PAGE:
Each of the gun’s six barrels fires only once during each revolution of the barrel cluster. The six rotating barrels contribute to long weapon life by minimizing barrel erosion and heat generation. The gun’s rate of fire, essentially 100 rounds per second, gives the pilot a shot density that will enable a “kill” when fired in one-second bursts.

M-61A1 20mm Gatling gun on F-15C

The M61 20mm cannon is a proven gun, having been the US military’s close-in weapon of choice dating back to the 1950s. The F-104, F-105, later models of the F-106, F-111, F-4, B-58, all used the M61, as does the Air Force’s F-15 , F-16 and F-22, and the Navy’s F-14 and F/A-18. The internally mounted 20mm cannon system is common to all versions of the F-15. This system combines the widely used (F-4, F-16, F-18) M61 cannon with 940 rounds (A through D models) or 500 rounds (E model) of ammunition. The cannon can be loaded with target practice, armor piercing, or high explosive incendiary rounds. The primary use of the cannon is in the extremely short range (less than 2000 feet) air-to-air environment, where more sophistacated air-to-air missiles are ineffective. Alternately, the cannon has limited usefulness in a ground strafing role. Source fas.org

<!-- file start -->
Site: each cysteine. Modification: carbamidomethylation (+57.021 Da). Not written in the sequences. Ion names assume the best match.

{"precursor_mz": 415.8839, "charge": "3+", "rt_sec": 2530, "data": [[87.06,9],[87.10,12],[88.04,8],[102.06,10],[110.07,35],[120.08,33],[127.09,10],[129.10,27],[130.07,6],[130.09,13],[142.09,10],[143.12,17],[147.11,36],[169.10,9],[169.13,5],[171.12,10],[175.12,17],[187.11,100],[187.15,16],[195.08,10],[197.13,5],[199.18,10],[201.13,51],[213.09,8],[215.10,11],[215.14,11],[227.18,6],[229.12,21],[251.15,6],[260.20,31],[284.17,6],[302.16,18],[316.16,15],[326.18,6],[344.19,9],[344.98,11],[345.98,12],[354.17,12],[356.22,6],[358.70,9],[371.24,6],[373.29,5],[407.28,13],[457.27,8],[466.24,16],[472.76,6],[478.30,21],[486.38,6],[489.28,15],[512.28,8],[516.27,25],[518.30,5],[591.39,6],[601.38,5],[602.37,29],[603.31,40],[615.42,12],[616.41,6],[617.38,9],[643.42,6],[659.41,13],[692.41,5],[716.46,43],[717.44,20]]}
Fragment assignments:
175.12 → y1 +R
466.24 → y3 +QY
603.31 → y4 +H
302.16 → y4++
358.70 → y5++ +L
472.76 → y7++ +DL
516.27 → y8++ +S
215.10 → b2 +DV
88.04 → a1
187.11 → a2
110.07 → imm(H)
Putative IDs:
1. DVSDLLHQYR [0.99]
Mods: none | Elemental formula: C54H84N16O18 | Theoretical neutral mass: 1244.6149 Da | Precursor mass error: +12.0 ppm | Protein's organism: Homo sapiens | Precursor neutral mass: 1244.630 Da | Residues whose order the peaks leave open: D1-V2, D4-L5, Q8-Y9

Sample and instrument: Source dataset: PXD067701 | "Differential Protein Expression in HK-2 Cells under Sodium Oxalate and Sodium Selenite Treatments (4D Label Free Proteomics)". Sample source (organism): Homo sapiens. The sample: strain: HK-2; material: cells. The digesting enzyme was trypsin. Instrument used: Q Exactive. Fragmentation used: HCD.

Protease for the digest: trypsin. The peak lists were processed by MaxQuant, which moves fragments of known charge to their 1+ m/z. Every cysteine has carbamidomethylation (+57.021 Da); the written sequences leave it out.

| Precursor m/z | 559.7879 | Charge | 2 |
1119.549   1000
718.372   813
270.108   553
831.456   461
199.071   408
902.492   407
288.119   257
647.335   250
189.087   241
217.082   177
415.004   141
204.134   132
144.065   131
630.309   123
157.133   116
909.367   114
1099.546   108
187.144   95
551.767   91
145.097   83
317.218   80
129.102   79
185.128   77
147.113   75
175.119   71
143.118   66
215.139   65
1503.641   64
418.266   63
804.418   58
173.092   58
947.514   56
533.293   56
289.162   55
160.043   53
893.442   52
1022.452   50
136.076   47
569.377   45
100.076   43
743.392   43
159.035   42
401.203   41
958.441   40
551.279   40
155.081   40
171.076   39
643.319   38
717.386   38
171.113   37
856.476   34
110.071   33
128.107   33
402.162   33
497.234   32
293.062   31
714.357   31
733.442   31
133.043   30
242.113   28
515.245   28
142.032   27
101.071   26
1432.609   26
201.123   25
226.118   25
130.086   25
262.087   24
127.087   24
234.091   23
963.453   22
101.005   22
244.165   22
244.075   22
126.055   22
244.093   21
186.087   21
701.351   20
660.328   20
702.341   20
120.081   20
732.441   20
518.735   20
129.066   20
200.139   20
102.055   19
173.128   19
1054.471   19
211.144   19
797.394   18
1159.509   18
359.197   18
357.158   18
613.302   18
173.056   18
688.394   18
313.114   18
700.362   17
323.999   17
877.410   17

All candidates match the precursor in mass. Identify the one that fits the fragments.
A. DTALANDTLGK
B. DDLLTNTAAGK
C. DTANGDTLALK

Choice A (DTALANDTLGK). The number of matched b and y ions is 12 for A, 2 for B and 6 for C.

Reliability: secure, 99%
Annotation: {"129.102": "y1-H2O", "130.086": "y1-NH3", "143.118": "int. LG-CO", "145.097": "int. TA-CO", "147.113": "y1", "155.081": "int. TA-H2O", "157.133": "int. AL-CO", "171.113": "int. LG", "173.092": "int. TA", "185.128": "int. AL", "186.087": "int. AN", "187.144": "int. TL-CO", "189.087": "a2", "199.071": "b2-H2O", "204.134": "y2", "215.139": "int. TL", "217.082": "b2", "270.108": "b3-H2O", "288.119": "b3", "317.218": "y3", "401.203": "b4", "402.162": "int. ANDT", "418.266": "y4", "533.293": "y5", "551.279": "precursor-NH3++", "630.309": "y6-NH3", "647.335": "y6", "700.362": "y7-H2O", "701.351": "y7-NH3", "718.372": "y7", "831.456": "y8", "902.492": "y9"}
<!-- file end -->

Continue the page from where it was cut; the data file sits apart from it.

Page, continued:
weapons-pods-cross-section

AIM-9L/M infrared-guided Sidewinder

aim9lAIM-9L Sidewinder air-to-air missiles

The AIM-9L added a more powerful solid-propellant rocket motor as well as tracking maneuvering ability. Improvements in heat sensor and control systems have provided the AIM-9L missile with an all-aspect attack capability and improved guidance characteristics. The L model was the first Sidewinder with the ability to attack from all angles, including head-on. An improved active optical fuze increased the missile’s lethality and resistance to electronic countermeasures. A conical scan seeker increased seeker sensitivity and improved tracking stability. The AIM-9L is configured with an annular blast fragmentation warhead. Production and delivery of the AIM-9L began in 1976.